Bowers & Wilkins HTM81 D4 Centre Speaker
At the centre of it all
The centre-channel speaker is arguably the most important in home theatre – and the Bowers & Wilkins HTM81 D4 has an enviable array of advanced technologies to reinforce that point, including Solid Body tweeter-on-top, a decoupled Continuum™ Cone midrange drive unit and twin 200mm (8in) Aerofoil™ bass cones and designed to partner the 801 D4 and 802 D4.
Aerofoil bass cone
The Aerofoil bass cone technology remains an outstanding solution to the conundrum of combining low mass and high stiffness in bass cones, thanks to its carbon-fibre skin and variable-profile foam core. Now, we have added the foam Anti-Resonance Plug for lower distortion and even cleaner bass.
Diamond dome tweeter
One of the most significant accomplishments over the past two decades, the ultra-stiff, supremely accurate Diamond dome tweeter is the perfect combination of low mass, exceptional stiffness and outstanding accuracy. 15 years after we introduced it, we haven’t found a better tweeter dome technology.
Aluminium bass pods
HTM81 D4 mounts two Aerofoil bass cones in twin solid aluminium bass pods, each of which is clamped into an aluminium plate fixed to the stiffest part of its curved cabinet. Formed as single pieces of metal, these stiff structures provide the perfect mechanical location for those powerful bass cones.
The science of sound
Innovation is at the heart of everything we do. We question, we examine, we understand and then we evolve. We use computer modelling to explore and reimagine every aspect of loudspeaker design. Learn more about all the technologies that combine to make 800 Series Diamond™ so special here.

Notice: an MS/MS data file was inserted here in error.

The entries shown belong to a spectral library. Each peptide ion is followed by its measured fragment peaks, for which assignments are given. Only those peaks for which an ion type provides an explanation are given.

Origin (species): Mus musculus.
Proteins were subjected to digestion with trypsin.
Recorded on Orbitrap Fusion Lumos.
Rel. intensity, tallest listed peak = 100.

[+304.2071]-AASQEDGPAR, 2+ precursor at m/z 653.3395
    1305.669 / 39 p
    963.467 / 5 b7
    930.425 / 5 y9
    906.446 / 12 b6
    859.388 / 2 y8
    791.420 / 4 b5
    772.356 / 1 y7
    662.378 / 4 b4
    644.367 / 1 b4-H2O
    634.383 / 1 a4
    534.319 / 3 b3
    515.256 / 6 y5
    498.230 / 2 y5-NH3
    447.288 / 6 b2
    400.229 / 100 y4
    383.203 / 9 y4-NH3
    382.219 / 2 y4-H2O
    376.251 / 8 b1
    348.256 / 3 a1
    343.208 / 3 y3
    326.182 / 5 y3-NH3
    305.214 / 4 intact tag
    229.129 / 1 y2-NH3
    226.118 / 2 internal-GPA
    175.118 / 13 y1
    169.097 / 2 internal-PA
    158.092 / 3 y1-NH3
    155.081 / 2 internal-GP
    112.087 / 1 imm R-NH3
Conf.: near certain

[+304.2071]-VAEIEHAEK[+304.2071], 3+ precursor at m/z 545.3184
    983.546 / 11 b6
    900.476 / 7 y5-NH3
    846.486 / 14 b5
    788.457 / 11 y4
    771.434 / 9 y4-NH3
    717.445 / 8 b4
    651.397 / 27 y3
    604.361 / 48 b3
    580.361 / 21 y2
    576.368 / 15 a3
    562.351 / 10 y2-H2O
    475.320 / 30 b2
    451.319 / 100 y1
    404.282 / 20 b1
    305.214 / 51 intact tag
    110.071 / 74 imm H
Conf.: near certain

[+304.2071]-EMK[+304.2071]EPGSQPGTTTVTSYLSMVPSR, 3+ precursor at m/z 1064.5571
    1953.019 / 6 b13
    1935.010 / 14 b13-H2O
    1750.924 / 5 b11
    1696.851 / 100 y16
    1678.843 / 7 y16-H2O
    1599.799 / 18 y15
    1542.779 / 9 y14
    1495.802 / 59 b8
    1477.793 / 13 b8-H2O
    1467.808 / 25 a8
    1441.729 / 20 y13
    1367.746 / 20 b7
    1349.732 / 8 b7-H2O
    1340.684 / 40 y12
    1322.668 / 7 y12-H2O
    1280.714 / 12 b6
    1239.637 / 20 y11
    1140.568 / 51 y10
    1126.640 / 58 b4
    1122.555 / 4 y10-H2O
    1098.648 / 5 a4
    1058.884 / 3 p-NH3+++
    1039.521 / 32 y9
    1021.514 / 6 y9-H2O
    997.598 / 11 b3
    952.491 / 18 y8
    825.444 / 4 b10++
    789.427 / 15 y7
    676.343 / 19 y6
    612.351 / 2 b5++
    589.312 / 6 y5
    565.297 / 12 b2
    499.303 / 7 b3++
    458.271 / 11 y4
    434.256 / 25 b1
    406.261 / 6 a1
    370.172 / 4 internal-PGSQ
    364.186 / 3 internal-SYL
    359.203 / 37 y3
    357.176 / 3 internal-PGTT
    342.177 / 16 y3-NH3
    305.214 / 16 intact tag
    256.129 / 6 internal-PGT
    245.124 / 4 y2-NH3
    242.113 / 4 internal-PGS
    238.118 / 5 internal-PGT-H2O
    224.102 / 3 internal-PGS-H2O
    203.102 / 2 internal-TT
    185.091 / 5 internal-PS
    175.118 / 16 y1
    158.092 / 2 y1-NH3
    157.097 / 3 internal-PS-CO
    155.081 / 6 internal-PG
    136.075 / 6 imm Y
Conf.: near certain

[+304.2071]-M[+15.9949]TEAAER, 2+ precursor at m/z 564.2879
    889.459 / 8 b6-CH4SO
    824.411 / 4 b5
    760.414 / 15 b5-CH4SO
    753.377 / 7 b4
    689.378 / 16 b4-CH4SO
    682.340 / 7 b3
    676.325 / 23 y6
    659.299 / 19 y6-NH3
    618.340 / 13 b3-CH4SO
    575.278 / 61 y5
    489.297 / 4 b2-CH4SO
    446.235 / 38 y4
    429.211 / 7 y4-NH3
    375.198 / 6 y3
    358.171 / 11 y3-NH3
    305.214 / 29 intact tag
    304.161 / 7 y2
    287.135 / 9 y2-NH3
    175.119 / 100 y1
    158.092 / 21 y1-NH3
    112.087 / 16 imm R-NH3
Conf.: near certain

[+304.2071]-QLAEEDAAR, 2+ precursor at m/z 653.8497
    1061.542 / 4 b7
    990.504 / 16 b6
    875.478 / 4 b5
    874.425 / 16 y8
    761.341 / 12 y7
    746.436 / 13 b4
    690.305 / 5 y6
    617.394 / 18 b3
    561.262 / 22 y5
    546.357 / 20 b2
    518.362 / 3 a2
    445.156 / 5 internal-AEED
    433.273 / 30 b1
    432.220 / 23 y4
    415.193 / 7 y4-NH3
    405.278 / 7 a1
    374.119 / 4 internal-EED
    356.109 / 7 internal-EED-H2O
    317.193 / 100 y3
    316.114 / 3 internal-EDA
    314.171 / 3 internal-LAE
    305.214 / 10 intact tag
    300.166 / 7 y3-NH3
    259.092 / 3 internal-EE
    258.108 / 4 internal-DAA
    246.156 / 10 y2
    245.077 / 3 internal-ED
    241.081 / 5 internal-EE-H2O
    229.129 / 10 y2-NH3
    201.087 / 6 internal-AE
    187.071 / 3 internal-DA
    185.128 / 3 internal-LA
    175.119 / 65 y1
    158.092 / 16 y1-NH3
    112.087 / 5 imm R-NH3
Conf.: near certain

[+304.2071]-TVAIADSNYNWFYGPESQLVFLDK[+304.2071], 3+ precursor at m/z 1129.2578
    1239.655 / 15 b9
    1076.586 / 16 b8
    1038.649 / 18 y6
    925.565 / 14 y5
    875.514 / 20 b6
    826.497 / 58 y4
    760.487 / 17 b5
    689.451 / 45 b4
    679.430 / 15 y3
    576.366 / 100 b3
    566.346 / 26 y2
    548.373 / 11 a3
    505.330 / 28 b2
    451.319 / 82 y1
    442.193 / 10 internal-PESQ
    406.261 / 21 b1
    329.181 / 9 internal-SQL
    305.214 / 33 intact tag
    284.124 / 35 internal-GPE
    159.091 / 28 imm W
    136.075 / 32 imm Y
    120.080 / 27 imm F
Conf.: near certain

About Bowers & Wilkins
1960s: Humble beginnings
The sleepy coastal town of Worthing in South England might not look like a hotbed of 1960s freewheeling experimentation, but for audio fans it’s a place that’s synonymous with innovation. Thanks to the first Bowers & Wilkins speakers built here in the early years of the company, music lovers could experience albums such as Sgt. Pepper and Pet Sounds in new, mind-expanding depth and clarity.
1970s: A decade of milestones
The decade that saw a series of musical upheavals from disco to punk rock also brought several major milestones for Bowers & Wilkins. The company introduced curved cabinet forms and new cone materials such as Aramid fibre. And it all culminated in the launch of the 801, soon to become the reference speaker of choice for many of the world’s leading recording studios.
1980s: The application of science
Extensive investment in research led to the establishment of the company’s dedicated R&D facility in Steyning. The era of MTV pop superstardom and bombastic stadium rock also saw Bowers & Wilkins buck the trend and introduce something small and unobtrusive: the “compact monitor”, or CM1.
1990s: Rewriting the rulebook
The 1990s saw the pioneering work of the Steyning research team realised in spectacular fashion with the launch of Nautilus™, a speaker that upended preconceived notions of speaker design. It also saw major product launches at both ends of the spectrum, with the unveiling of the highly regarded entry-level 600 Series and the flagship Nautilus 800 Series.
2000s: Hi-fi goes digital
The decade that brought us iPods and smartphones saw us embrace the new world of digital with the launch of the Zeppelin. We also expanded into the car audio market with our partnership with Jaguar, and launched a revolutionary new speaker technology in the form of diamond tweeter domes.
The 2010s: Innovation overdrive
Monumental technological change seemed to be everywhere in the 2010s, and Bowers & Wilkins was no exception.
Solid body Tweeter-on-Top
Continuum™ cone FST
Aerofoil™ cone bass units
3-way vented-box system
1x ø25mm (1in) diamond dome high-frequency
1x ø150mm (6in) Continuum cone FST midrange
2x ø200mm (8in) Aerofoil cone bass units
20Hz to 35kHz
28Hz to 28kHz (+/-3dB from reference axis)
90dB (on axis at 2.83Vrms at 1m)
2nd and 3rd harmonics (90dB,1m on axis)
<1% 80Hz – 20kHz
<0.3% 100Hz – 20kHz
8Ω (minimum 3.0Ω)
Recommended amplifier power
50W – 500W into 8Ω on unclipped programme
Max. recommended cable impedance